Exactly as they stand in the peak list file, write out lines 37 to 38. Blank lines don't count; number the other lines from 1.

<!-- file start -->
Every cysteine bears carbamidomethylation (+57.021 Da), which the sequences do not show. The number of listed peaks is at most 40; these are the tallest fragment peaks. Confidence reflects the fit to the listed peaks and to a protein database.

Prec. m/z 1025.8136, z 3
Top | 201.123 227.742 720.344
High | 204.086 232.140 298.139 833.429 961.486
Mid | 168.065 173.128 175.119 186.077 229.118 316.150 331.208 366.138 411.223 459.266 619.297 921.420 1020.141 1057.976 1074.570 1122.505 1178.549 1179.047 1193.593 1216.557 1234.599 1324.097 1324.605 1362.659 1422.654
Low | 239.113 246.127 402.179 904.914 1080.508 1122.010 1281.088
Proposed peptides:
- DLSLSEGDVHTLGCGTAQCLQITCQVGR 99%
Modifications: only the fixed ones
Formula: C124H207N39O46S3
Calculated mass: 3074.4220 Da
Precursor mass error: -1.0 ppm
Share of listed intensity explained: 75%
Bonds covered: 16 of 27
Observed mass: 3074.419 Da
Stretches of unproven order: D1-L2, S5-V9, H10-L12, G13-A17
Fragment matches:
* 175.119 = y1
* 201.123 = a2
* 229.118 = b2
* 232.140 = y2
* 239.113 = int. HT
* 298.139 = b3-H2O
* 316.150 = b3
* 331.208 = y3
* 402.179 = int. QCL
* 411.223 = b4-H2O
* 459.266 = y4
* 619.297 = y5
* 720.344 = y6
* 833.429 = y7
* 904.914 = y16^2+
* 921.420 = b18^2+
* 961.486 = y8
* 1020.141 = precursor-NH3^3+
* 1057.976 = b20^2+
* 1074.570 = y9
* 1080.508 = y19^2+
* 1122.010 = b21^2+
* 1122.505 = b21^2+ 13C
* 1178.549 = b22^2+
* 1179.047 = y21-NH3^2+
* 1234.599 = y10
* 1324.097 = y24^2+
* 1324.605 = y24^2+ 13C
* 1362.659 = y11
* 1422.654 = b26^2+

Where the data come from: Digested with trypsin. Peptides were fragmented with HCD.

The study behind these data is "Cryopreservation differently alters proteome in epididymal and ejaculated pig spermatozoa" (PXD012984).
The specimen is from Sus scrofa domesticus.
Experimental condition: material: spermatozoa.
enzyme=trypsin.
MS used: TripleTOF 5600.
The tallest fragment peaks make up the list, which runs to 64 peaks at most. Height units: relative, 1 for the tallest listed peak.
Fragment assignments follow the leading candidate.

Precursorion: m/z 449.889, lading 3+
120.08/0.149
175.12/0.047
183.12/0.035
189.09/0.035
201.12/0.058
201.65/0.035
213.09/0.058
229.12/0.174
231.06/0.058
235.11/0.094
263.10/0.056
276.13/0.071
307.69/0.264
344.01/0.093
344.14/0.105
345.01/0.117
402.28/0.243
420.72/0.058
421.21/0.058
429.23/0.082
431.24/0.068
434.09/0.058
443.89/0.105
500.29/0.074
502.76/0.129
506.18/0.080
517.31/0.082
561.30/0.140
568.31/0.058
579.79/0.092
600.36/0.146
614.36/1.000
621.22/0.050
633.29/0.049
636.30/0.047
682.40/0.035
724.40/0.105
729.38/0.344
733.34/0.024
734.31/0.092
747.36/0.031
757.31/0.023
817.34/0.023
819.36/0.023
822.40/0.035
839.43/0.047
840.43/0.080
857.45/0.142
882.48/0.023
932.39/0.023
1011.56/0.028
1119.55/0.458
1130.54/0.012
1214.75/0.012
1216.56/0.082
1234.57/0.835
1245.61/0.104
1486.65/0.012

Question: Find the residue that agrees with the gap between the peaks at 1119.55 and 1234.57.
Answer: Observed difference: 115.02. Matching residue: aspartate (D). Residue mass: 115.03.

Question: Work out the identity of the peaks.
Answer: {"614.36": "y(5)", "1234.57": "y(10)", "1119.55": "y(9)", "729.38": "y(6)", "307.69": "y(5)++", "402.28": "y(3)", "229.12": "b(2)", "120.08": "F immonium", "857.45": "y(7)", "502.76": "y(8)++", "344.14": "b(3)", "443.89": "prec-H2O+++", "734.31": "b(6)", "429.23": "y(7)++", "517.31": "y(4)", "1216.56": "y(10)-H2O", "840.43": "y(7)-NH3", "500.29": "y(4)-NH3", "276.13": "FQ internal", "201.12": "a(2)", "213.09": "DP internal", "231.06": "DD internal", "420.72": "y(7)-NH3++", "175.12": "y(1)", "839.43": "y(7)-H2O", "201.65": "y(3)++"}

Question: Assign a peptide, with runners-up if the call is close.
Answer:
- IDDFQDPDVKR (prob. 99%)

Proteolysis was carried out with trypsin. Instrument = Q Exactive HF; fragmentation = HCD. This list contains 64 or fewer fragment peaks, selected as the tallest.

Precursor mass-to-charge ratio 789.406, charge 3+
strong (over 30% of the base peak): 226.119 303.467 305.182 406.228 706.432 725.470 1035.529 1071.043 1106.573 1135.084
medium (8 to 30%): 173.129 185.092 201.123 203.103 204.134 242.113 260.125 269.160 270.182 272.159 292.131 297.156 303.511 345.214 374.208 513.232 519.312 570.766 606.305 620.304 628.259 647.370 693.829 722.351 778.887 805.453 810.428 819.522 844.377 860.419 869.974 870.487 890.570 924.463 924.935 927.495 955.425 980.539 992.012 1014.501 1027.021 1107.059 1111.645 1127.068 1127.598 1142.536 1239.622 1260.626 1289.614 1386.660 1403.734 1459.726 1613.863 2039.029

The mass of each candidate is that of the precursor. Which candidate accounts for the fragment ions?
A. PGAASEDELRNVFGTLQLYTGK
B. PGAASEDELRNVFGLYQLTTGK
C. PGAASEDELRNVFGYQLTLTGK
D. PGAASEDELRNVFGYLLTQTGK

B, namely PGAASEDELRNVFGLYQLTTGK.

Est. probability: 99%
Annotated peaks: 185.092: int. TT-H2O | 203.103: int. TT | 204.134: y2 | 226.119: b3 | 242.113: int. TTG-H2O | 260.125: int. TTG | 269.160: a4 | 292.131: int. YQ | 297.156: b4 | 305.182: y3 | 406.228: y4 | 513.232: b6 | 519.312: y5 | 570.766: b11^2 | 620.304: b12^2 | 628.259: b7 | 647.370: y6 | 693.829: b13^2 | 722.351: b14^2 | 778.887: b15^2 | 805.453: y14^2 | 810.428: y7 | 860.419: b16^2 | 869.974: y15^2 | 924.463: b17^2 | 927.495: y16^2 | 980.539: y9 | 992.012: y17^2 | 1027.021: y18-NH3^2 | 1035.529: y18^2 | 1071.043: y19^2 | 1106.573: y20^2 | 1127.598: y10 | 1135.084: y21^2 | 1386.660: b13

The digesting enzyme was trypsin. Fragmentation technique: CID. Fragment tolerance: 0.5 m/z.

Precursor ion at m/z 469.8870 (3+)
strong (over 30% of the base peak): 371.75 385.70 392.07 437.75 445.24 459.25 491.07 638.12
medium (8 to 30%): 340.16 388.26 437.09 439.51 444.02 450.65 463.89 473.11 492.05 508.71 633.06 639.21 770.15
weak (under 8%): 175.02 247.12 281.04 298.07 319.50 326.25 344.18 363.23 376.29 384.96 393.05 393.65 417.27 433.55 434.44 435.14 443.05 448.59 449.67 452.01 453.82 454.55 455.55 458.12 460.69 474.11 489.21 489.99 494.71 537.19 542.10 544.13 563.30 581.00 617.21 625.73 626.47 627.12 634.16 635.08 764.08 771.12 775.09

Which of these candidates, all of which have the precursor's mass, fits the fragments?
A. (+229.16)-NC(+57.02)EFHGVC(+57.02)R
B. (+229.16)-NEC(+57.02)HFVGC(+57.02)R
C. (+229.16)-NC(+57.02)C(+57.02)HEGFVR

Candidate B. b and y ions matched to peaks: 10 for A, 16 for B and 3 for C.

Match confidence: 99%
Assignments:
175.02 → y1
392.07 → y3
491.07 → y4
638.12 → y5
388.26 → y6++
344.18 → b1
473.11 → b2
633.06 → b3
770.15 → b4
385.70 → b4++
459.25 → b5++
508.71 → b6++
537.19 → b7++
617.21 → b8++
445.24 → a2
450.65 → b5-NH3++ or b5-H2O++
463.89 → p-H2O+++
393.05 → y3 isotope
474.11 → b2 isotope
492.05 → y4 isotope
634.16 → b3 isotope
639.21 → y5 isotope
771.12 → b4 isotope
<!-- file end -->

* 1074.570 = y9
* 1080.508 = y19^2+